Table 4 Influence of incubation time on in situ ruminal degradation of DM in silages of Nayarit mango wastes (in percentages) 

1 Do not contain urea and sugar cane molasses. For more details, see table 1. *P<0.05

abc Means without common letter in the same line differ significantly (P<0.05) among them

Table 5 Kinetics of in situ ruminal degradation of DM in silages of Nayarit mango wastes 

1 Percentage of fresh basis inclusion

2 Do not contain urea and sugar cane molasses. For more details, see table 1 + P<0.10; * P<0.05

abc Means without common letter in the same line differ significantly (P<0.05) among them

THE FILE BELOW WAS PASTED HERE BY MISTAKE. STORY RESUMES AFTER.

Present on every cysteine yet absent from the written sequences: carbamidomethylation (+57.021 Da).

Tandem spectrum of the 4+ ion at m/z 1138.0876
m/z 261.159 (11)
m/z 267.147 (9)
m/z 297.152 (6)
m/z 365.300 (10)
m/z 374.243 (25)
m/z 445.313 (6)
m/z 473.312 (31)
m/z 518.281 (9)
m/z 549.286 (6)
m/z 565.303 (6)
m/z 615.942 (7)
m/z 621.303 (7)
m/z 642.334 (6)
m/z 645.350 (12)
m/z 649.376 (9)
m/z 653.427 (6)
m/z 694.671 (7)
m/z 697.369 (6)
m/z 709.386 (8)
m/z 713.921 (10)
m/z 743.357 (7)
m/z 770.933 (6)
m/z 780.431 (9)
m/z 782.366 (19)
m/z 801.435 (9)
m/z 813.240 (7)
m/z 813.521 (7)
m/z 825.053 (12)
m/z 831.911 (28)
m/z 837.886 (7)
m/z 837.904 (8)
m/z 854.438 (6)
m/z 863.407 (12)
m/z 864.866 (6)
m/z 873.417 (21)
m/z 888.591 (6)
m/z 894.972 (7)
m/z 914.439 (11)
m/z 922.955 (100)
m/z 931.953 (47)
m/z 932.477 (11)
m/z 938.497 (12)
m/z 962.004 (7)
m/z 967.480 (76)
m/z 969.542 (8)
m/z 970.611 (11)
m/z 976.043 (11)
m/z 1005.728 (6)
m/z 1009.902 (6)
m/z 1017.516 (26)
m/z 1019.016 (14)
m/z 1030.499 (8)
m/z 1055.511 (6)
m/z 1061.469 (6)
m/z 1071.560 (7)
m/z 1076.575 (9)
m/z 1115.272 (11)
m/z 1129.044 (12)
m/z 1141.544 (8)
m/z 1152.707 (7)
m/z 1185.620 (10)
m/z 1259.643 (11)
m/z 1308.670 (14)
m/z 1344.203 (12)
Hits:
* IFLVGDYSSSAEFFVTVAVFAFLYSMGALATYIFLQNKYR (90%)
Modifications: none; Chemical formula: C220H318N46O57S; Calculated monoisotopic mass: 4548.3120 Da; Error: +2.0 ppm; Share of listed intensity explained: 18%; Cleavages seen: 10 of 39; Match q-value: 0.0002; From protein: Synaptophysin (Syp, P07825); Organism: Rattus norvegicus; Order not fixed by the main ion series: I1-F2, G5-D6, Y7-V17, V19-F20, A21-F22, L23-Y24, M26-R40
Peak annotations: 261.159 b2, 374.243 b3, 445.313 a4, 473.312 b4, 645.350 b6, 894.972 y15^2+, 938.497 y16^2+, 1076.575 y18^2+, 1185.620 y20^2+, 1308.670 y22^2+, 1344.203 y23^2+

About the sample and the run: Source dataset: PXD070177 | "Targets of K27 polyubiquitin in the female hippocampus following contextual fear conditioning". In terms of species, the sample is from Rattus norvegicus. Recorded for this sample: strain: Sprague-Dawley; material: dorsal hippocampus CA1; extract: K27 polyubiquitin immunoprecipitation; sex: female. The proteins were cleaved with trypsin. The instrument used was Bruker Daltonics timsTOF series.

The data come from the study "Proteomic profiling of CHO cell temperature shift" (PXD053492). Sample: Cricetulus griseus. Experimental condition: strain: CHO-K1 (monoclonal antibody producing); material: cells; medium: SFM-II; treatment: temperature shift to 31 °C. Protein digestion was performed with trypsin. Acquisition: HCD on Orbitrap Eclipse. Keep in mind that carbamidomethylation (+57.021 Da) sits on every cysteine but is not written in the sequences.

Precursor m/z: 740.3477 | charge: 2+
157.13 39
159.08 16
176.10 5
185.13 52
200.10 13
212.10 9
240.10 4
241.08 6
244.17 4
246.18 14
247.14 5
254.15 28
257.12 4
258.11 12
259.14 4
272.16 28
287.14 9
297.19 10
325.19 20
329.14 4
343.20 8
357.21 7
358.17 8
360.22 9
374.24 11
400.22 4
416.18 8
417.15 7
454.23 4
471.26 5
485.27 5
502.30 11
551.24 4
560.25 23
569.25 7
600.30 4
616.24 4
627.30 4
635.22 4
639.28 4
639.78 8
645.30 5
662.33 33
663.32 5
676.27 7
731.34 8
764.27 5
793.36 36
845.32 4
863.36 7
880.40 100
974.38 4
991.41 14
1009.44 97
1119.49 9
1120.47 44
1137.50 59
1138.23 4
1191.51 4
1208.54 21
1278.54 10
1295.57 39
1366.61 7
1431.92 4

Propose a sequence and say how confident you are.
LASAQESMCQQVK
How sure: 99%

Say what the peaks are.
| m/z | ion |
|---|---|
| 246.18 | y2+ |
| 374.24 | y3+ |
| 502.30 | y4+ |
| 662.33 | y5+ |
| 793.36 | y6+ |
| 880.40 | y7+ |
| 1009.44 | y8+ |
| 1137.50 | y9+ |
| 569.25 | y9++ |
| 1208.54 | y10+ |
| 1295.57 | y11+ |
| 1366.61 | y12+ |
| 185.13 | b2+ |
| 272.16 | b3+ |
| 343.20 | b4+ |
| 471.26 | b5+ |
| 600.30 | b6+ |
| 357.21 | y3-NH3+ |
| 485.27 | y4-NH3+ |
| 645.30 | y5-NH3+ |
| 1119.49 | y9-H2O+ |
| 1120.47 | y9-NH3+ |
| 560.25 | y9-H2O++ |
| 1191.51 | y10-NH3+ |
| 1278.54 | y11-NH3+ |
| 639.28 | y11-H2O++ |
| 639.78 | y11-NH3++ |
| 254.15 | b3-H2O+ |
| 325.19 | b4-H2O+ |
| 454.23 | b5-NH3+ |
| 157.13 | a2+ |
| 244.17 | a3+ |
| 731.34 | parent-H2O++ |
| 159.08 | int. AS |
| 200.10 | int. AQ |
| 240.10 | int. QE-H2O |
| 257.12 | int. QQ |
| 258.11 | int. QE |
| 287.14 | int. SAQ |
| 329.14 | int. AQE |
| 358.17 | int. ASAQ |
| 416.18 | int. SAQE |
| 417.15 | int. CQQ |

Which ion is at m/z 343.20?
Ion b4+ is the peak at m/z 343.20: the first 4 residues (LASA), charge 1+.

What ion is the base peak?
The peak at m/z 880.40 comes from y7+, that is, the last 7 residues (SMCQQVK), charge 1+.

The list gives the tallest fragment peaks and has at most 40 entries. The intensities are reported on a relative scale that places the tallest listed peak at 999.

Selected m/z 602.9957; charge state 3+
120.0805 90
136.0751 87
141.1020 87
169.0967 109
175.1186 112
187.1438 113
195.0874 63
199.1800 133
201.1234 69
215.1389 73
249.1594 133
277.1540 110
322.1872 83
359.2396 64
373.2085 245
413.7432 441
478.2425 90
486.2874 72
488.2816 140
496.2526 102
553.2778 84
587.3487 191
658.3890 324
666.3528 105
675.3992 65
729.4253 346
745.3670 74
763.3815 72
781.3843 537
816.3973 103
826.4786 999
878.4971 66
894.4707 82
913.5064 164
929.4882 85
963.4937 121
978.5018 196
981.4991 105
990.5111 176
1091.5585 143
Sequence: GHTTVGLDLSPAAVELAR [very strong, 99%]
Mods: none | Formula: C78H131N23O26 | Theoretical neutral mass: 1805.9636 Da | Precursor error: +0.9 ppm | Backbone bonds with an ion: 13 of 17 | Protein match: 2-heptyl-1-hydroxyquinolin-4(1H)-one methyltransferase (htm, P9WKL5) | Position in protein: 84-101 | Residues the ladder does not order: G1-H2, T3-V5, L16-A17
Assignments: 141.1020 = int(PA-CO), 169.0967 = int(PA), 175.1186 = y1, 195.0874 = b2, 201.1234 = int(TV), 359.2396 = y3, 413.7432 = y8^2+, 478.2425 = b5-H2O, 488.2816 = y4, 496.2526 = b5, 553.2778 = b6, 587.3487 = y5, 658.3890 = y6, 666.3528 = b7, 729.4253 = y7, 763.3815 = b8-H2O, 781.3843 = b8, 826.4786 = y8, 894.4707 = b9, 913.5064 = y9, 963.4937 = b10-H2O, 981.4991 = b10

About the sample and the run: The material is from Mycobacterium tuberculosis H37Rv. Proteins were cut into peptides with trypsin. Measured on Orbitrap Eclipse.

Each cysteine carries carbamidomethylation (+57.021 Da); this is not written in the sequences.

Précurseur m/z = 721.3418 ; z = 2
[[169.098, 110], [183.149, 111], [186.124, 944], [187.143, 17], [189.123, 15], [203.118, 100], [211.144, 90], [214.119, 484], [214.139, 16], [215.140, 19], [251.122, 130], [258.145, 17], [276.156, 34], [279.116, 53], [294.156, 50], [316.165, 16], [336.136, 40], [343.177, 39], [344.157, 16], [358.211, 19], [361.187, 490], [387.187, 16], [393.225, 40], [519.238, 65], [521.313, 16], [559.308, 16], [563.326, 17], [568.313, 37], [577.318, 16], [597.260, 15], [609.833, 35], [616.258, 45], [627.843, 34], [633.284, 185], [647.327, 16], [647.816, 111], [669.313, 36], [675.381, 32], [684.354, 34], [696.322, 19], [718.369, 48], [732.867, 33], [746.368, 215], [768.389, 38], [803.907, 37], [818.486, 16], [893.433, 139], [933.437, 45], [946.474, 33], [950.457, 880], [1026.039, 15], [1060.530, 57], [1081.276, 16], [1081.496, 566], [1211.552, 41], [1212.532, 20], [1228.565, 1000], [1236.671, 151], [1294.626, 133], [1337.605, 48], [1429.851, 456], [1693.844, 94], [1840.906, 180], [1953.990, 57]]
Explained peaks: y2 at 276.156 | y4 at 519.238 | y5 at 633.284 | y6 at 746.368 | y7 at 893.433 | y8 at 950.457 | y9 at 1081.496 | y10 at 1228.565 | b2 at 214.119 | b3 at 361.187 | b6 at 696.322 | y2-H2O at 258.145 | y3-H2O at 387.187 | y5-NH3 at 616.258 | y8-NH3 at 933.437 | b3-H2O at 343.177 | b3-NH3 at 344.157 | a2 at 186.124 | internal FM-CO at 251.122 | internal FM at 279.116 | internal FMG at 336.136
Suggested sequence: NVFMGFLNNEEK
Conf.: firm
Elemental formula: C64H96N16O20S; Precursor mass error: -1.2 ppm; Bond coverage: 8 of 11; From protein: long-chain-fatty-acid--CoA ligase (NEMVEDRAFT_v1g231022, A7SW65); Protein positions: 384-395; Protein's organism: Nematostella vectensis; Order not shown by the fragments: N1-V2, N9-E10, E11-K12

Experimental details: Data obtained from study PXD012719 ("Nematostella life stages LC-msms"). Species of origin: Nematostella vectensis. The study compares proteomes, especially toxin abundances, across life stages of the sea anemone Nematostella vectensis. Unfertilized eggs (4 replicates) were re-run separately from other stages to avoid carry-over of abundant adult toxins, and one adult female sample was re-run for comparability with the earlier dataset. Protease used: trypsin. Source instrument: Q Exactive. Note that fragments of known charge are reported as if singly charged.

Although there is plenty of studies referring to in situ ruminal degradation of different food resources, there are only a few concerning different mango silage products. In studies, similar to those used in this research, Aguilera et al. (1997) found that DM disappearance in the incubated samples, after 45 days of preservation, was 54.0-54.5%. In vitro degradation of DM, measured in the same silage types, was 59.1 and 60.5%, respectively. Such data are considerably lower than those reported in this article. Other studies of in vitro degradability of mango peel, ensiled or not, have indicated high values of DM disappearance at 48 hours of incubation, 75.9 and 79.8 %, respectively, compared with seeds of the same fruit, 45.1 % (Sruamsiri and Silman 2009). The above indicates that mango fruit has a high degradation because it contains a large number of rapidly degradable compounds, contrary to what happened with the maize stubble fiber. It is also known that the addition of N as a non-protein source has repercussions in dry matter digestibility (Sánchez-Duarte and García 2017). In a research carried out on alfalfa varieties at different harvesting days and consequently on plant maturity, they found that the older the cut, the lower the DM degradation (Boschini-Figueroa and Chacón-Hernández 2017). In another study with agricultural by-products such as henequen bagasse, Gutiérrez et al. (2018) found greater degradability than 63 % at 72 h of in situ incubation.